A funny thing happened while the media were focused on oil prices, global warming and fuel cells: nuclear reactor regulation took a turn for the better.
One of last year’s significant power industry trends, consolidation of generation assets, hit nuclear plants full-force. Eight nuclear plants changed hands, and utility mergers and buyouts affected many more. But the companies involved could not have completed these transactions without the cooperation of the Nuclear Regulatory Commission (NRC).
Several years ago Dr. Shirley Jackson, then NRC chairman, told me that she thought one of the Commission’s biggest challenges would be dealing with industry restructuring as it would affect nuclear plant ownership. The NRC would have to satisfy itself that new owners were qualified to maintain high operating standards. As it turned out, all the companies which purchased nuclear assets already operated nuclear plants with good track records. This facilitated the process considerably, but the fact remains that the NRC had recognized industry trends, had done its homework, and was prepared to deal with license-transfer requests. Thus far, the process seems to be progressing smoothly and with a minimum of political interference and press notoriety.
Another significant indicator of licensing progress is the 20-year license extension the NRC granted the two Calvert Cliffs units in March. After carefully evaluating all aspects of plant operation and equipment, the NRC concluded the plants can continue to operate safely for at least another 20 years, given proper equipment replacement and maintenance practices. The Commission did not reach this decision lightly. The NRC staff, along with industry researchers and owners’ groups, engaged in a long and laborious process, complete with the usual legal challenges by anti-nuclear groups. The official part of the process took less than two years, but the work actually took much longer than that.
Utilities now have license extensions pending for Oconee, Arkansas Nuclear One and Hatch, with the Oconee approval expected this year and the others scheduled for 2002. Other companies have notified the NRC that they plan to submit license extension applications for 21 more units. If these applications progress methodically, and with as little political interference as Calvert Cliffs had, the economics of existing nuclear plants will receive a well-deserved boost.
In yet another significant change, the NRC in April revised its oversight process for operating plants. The new approach was tested last year in pilot programs at 13 reactors around the country. The new process acknowledges the nuclear power industry’s maturity and continuously improving safety and reliability records. The NRC will now focus its inspections where the risks are greatest, paying more attention to plants with performance problems and reducing unnecessary burdens on the rest. Instead of nitpicking a plant’s paperwork, the Commission will focus on what it calls “cornerstones” of safety. These cornerstones are: initiating events, mitigating systems, barrier integrity, emergency preparedness, occupational radiation safety, public radiation safety, and physical protection of the plant and its nuclear materials.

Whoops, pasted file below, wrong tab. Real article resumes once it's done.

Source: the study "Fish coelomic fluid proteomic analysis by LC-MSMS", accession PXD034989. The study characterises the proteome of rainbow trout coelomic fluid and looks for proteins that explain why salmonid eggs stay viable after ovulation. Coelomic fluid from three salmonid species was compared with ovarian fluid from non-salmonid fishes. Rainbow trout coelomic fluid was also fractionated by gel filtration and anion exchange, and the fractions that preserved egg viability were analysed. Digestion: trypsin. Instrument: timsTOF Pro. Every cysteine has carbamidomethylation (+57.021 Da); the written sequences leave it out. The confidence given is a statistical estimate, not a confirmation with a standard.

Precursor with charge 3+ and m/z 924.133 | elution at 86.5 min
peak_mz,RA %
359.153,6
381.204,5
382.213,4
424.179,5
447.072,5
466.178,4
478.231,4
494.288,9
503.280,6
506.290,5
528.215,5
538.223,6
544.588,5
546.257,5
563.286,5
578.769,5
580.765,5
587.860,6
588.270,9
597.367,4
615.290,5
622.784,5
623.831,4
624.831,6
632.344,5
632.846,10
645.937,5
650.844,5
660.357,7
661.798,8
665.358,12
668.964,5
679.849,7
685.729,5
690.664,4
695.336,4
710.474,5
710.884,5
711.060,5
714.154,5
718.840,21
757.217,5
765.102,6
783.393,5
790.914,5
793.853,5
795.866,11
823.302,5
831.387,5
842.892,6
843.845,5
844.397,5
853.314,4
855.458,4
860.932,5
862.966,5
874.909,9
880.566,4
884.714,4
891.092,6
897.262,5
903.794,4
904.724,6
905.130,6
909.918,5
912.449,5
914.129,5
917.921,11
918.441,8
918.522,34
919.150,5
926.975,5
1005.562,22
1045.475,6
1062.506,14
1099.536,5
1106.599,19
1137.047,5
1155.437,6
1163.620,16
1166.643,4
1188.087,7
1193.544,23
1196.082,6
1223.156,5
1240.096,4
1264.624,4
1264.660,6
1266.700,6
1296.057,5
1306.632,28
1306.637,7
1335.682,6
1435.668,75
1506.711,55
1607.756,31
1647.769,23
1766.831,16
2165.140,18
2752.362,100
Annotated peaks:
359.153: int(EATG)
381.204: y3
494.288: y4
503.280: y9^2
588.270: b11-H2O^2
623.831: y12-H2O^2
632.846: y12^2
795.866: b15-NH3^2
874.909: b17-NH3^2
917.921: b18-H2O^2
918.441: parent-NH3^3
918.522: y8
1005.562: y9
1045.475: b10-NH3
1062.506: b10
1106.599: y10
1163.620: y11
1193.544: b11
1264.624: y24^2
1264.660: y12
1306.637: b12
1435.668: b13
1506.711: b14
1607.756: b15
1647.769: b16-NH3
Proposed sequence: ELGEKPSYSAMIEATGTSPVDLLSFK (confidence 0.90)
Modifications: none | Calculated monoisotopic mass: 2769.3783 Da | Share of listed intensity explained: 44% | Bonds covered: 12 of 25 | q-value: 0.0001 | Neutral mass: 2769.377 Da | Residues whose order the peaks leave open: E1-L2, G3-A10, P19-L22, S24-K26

The NRC also hopes to improve public understanding of each plant’s status by classifying its performance as “green,” “white,” “yellow” or “red” in the various evaluation categories. The Commission has published carefully worded descriptions of what these categories mean, ranging from all cornerstone objectives being met to a significant reduction in the safety margin for a particular parameter. The good news is that you had to read trade publications to know about this. The media didn’t distort and sensationalize it; they ignored it.
Also, last December 15 the NRC issued its design certification for the Westinghouse AP600 advanced nuclear power plant. There are now three advanced reactor designs approved for construction in the United States. This means that, for the next 15 years, any company wishing to build a new nuclear plant here can choose from one of these standard designs, with their enhanced safety features and simpler, modular construction, and know that a significant amount of the licensing work is already done.
It may seem far-out to worry about new reactor orders when none have been forthcoming for more than 25 years, but who knows? In March, rumors surfaced that one company is seriously considering building a second reactor at a one-reactor site it now operates. With environmental regulations and lawsuits beginning to cripple coal-burning plants, and with nukes’ superior performance of late, why not?
It appears the NRC has made significant progress in rationalizing the nuclear regulation process. I believe this new environment is a direct result of the fact that, by and large, politicians and the media are ignoring nuclear energy. Let’s hope 60 Minutes and others don’t suddenly notice that the industry is still alive and decide to do a hatchet job on it, as they did in the 1970s. Nuclear power might even thrive if it experiences a few more years of benign neglect from the media.